Under the heading “Rights and responsibilities of employees, employers, organisations, etc.”, part 3-1 of the FW Act sets out what it describes as “general protections”.
The Explanatory Memorandum to the FW Act describes the purpose of the general protections as ensuring “fairness and representation at the workplace by recognising the right to freedom of association and preventing discrimination and other unfair treatment”.
One protection provided for by part 3-1 of the FW Act is a prohibition on a person taking adverse action against another person because the other person:
• has a workplace right; or
• has, or proposes to, exercise a workplace right (s 340).
A “workplace right” is defined by the FW Act (s 341(1)) as including:
a the entitlement to the benefit of, or a role or responsibility under, a workplace law, workplace instrument or order made by an industrial body;
b initiating, or participating in, a process or proceeding under a workplace law or workplace instrument; or
c the ability to make a complaint or inquiry to a person or body having the capacity under a workplace law to seek compliance with that law or workplace instrument or an inquiry in relation to the person’s employment.
The FW Act also defines a “process or proceedings under workplace law or workplace instrument” as including:
• court proceedings;
• protected industrial action;
• a protected action ballot; and
• making, varying or terminating an enterprise agreement and other matters (s 341(2)).
“Adverse action” is defined by section 342 of the FW Act. That section sets out a table describing the relevant “adverse action” depending on the different relationships between the relevant parties.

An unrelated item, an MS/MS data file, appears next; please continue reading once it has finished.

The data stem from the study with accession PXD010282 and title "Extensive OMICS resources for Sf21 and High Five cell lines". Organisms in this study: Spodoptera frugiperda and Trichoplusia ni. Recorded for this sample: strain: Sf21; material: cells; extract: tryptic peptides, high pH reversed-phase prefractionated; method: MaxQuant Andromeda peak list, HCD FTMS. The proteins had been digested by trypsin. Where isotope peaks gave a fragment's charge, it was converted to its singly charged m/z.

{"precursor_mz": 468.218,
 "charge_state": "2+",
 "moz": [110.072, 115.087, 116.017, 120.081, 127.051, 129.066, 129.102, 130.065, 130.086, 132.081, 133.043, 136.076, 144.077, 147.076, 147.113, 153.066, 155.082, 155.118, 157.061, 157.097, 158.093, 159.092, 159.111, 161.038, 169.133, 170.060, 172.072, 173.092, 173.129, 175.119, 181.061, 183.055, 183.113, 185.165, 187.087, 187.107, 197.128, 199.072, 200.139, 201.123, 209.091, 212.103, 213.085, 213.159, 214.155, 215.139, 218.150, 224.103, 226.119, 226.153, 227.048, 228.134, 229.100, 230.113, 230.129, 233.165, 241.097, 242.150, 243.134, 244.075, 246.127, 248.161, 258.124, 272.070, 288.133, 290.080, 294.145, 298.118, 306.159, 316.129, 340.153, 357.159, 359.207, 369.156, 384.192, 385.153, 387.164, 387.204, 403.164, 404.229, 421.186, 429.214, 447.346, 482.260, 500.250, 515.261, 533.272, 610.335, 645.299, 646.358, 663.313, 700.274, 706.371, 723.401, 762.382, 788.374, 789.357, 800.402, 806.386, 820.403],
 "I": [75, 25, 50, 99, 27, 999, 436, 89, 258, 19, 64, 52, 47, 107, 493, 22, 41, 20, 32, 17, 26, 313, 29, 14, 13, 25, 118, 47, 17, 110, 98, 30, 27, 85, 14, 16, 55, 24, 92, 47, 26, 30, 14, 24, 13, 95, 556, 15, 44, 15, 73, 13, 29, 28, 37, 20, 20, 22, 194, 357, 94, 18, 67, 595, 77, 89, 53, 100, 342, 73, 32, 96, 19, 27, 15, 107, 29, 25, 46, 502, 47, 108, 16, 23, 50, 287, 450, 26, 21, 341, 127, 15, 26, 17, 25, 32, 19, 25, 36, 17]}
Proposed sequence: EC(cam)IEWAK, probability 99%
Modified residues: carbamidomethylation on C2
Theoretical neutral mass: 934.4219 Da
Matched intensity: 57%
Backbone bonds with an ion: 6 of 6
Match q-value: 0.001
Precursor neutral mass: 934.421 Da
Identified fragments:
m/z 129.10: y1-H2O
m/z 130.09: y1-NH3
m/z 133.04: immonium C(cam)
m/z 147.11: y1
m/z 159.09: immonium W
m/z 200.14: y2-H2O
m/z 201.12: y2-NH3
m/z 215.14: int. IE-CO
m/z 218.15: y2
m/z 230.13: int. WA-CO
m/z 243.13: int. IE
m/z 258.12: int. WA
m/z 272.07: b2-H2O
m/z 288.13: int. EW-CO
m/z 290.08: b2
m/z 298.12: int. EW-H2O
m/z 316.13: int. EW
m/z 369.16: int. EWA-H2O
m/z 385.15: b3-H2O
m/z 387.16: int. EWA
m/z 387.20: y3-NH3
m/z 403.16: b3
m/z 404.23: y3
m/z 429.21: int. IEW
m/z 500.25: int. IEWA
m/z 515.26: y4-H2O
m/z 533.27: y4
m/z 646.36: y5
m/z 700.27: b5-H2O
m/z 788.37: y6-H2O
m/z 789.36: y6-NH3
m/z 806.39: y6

If the adverse action is taken by an employer against an employee the adverse action includes:
a dismissing the employee;
b injuring the employee in their employment;
c altering the position of the employee to the employee’s prejudice; or
d discriminating between the employee and other employees of the employer.
For more information about adverse action, see the FWC’s publication, General Protections Benchbook, at www.fwc.gov.au/general-protections-benchbook/adverse-action.
Part 3-1 of the FW Act (s 346) also provides that a person must not take adverse action against another person because the other person:
a is or is not, or was or was not, an officer or member of an industrial association;
b engages, or has at any time engaged or proposed to engage in industrial activity; or
c does not engage, or has not at any time engaged or proposed to not engage in industrial activity.
This section provides protection against adverse action taken because a person is:
• an officer or member of an industrial association;
• not an officer or member of an industrial association; or
• taking or not taking industrial action as defined by section 347 of the FW Act.
Engaging in industrial action is defined by the FW Act to include:
• organising or promoting lawful activity for an industrial association; and